Ronan Farrow stood by his reporting on Supreme Court Justice Brett Kavanaugh during the bitter 2018 confirmation battle, saying on Wednesday evening that he was "very proud" of his work.
Appearing on "Special Report with Bret Baier," Farrow was asked about a report he co-authored in The New Yorker, which detailed a claim from a woman named Deborah Ramirez, who alleged that Kavanaugh sexually harassed her during a Yale University party. Critics slammed the Pulitzer Prize-winning journalist's report for lacking eyewitness corroboration.
"The coverage of Brett Kavanaugh is something that I'm very proud of, and that follows a body of reporting that has mostly focused on unflattering information about Democrats," Farrow told Bret Baier. "When I report a story, it is about ferreting out the truth, and in this case, subsequent analysis by other publications including two New York Times reporters who just dug into this for a year and found Deborah Ramirez credible."
He continued, "The consensus, I think, has come to understand the individual, careful pieces of reporting that I put out were there because it was newsworthy and there was a high level of corroboration."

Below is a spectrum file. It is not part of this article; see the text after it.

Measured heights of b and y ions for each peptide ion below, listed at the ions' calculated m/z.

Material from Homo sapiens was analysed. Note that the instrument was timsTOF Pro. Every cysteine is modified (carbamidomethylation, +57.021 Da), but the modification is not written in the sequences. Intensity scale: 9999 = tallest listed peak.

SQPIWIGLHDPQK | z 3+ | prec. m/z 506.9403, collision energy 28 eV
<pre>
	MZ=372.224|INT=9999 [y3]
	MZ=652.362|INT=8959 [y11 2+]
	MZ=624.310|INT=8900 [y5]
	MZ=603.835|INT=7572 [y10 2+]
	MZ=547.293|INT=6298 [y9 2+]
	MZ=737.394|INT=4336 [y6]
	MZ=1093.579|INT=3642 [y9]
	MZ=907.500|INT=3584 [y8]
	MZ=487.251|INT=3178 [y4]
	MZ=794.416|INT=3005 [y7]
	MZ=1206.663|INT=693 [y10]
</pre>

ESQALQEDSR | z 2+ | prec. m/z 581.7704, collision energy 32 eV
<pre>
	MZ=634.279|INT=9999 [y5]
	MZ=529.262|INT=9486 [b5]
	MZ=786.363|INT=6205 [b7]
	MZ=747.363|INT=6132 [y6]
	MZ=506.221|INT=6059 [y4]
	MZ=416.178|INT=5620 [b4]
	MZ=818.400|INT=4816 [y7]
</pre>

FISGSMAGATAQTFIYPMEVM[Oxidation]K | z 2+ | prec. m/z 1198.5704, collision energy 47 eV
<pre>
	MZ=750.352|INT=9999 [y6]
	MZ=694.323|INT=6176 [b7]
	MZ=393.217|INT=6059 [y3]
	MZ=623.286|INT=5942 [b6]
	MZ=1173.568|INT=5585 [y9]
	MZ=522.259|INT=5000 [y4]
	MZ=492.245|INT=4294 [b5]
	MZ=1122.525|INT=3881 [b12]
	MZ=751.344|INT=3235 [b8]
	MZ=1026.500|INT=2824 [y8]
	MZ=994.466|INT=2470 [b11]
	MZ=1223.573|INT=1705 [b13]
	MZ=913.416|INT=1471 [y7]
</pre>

Farrow did acknowledge, however, that some "dubious claims" were made against Kavanaugh during his confirmation that he "declined to report on" amid the heightened media climate, which he said was "deeply disturbing."
"I was as troubled as all of the people who came to question the full body of reporting about Brett Kavanaugh, but the complicated case there was that there were allegations worth reporting on, and I did so carefully, along with colleagues of mine, as well as a frenzied political climate where I think there were spurious allegations quite possibly being made."
In his new book, "Catch and Kill: Lies, Spies, and a Conspiracy to Protect Predators," Farrow detailed the resistance he said he faced from his former bosses at NBC News while reporting on disgraced film mogul Harvey Weinstein. The book exposed several allegations against former NBC anchor Matt Lauer and said top executives knew about the accusations longer than they claimed.
"In a new book, it is alleged that an extramarital, but consensual, sexual encounter I have previously admitted having, was in fact an assault," Lauer responded in a letter. "It is categorically false, ignores the facts and defies common sense."
"Matt Lauer’s conduct was appalling, horrific and reprehensible, as we said at the time. That’s why he was fired within 24 hours of us first learning of the complaint. Our hearts break again for our colleague," NBC News announced last week.